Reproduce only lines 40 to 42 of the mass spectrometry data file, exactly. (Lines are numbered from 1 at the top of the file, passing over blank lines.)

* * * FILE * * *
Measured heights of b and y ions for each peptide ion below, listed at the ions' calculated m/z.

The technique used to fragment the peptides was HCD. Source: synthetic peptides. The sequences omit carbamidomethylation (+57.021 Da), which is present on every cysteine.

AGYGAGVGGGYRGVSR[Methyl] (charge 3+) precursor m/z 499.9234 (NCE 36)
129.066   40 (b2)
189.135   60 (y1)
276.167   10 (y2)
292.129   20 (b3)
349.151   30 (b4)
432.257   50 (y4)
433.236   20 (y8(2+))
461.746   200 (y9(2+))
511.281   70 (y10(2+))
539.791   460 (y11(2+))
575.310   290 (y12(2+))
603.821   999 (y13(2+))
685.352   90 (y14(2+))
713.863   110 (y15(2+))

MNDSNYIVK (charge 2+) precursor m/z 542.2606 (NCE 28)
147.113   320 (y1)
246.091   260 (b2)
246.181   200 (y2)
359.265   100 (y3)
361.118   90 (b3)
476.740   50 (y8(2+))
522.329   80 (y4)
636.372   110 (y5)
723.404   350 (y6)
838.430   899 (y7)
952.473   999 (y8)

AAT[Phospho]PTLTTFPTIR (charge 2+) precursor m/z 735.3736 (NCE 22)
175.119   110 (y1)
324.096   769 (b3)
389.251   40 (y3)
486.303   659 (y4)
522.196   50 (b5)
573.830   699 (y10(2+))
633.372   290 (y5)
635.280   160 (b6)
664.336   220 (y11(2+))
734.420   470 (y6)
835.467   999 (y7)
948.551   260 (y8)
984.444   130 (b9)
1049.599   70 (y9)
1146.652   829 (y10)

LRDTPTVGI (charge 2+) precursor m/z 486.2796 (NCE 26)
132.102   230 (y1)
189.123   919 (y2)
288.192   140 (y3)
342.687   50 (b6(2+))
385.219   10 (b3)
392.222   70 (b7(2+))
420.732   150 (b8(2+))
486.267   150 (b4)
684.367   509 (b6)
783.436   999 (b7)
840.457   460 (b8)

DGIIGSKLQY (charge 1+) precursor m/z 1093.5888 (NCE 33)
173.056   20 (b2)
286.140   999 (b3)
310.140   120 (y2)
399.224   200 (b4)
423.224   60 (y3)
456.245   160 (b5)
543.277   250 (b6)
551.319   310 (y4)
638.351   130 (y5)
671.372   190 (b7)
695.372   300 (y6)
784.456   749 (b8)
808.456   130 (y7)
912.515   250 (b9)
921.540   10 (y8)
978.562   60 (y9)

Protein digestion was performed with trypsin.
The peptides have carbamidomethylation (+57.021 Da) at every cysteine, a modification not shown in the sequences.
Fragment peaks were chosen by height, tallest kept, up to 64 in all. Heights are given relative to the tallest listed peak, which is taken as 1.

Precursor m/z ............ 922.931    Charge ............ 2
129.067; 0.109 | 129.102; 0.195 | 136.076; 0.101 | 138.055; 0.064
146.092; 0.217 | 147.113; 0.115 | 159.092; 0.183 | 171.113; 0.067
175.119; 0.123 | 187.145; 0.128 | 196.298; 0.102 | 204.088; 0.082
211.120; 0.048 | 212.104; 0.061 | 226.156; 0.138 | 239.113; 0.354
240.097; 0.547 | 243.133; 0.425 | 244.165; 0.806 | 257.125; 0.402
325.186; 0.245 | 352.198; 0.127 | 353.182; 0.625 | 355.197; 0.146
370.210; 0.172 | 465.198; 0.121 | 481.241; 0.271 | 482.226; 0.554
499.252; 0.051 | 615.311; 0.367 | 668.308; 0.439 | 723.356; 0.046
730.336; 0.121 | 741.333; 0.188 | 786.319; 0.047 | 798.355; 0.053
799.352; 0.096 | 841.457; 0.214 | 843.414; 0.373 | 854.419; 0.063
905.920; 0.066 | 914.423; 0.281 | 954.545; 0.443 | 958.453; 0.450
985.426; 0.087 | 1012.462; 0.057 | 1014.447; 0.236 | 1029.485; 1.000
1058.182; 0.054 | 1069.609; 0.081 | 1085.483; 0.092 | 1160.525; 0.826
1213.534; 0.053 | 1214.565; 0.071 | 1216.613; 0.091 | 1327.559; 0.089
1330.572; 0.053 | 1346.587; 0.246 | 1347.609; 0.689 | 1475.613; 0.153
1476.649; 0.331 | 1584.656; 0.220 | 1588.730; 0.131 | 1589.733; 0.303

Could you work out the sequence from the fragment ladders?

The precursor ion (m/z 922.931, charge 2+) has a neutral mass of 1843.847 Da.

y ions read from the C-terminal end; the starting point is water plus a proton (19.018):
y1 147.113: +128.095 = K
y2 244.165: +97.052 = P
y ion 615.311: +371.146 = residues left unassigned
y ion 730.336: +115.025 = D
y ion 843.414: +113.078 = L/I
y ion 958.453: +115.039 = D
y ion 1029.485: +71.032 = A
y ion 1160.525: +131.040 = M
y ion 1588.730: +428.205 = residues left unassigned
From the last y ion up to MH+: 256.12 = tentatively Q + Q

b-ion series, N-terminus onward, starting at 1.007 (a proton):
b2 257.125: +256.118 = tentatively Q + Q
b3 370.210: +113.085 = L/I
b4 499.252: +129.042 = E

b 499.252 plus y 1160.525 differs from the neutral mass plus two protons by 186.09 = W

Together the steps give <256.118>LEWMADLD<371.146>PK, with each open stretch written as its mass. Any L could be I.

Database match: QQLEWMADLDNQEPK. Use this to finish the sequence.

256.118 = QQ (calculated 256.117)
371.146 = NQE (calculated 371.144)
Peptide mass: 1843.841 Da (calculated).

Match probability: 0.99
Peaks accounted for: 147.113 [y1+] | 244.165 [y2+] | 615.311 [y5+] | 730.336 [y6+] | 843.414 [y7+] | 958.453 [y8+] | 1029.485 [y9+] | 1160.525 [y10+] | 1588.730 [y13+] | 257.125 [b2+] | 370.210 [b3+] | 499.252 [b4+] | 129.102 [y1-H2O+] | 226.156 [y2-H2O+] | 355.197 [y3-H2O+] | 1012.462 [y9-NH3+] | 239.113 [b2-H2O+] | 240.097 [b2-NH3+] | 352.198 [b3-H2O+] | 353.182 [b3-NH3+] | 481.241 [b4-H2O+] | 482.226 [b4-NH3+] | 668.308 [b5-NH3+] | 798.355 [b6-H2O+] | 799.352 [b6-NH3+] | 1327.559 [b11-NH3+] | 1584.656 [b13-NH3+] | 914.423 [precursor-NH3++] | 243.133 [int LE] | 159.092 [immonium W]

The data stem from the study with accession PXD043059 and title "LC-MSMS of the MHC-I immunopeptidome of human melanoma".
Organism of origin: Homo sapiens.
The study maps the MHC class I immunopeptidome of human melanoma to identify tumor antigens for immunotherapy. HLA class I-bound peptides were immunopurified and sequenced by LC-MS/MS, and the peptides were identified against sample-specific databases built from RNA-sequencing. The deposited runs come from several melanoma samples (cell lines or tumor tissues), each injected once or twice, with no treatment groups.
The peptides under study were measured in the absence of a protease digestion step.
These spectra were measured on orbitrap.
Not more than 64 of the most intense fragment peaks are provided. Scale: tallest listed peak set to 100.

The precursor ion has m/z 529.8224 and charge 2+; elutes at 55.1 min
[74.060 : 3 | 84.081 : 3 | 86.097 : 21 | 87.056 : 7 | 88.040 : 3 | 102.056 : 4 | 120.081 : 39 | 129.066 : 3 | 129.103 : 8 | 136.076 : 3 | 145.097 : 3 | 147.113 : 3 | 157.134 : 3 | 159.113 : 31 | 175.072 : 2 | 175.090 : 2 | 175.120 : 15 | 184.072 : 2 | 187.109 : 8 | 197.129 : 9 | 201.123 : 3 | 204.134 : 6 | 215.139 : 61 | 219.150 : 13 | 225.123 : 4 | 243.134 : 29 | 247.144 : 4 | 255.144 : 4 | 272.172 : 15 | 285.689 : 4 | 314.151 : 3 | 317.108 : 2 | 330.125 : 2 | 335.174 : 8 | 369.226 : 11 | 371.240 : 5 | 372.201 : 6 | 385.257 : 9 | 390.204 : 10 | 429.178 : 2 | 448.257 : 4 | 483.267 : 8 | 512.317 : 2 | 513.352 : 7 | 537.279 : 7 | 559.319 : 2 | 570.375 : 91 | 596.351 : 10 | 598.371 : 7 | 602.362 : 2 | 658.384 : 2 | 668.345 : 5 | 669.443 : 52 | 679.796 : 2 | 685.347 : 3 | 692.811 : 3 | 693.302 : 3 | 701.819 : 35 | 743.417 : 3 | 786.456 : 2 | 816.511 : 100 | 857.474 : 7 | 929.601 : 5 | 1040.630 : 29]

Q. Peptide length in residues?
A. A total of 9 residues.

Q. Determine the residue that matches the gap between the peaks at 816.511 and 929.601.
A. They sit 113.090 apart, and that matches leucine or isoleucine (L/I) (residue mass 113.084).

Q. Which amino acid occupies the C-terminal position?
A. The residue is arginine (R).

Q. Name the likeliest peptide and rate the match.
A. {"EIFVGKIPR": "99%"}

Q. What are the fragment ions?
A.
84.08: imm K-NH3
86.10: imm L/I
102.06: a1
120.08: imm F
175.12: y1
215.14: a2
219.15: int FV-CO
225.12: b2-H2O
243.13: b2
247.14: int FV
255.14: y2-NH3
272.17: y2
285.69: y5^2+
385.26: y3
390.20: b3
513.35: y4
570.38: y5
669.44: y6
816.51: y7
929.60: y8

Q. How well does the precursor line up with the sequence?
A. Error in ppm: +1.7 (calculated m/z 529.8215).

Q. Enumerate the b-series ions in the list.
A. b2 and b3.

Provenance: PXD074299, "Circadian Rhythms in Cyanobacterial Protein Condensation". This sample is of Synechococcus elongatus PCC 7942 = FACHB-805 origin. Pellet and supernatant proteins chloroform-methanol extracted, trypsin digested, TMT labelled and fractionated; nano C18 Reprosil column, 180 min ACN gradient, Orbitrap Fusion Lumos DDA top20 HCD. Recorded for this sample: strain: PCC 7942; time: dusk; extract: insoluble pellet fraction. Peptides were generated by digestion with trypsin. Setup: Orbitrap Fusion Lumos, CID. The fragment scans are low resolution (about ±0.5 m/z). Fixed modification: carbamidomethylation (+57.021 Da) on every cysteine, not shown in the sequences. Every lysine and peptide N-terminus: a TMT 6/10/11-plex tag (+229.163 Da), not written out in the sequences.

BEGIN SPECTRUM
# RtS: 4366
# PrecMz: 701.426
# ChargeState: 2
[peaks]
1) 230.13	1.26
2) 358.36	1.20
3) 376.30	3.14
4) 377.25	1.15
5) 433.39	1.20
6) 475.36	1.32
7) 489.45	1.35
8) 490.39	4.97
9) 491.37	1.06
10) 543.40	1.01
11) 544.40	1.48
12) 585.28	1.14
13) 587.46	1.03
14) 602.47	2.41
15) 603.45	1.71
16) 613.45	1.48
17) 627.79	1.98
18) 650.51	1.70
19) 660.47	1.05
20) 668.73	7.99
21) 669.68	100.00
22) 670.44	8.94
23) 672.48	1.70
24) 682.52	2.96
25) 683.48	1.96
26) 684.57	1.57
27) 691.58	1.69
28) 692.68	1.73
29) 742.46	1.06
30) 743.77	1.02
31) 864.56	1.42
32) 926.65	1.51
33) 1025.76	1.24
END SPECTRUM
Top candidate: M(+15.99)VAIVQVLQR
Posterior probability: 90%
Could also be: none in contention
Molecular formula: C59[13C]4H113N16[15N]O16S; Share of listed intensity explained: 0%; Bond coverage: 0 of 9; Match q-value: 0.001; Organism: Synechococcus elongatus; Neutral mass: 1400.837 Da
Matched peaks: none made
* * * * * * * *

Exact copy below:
734.420   470 (y6)
835.467   999 (y7)
948.551   260 (y8)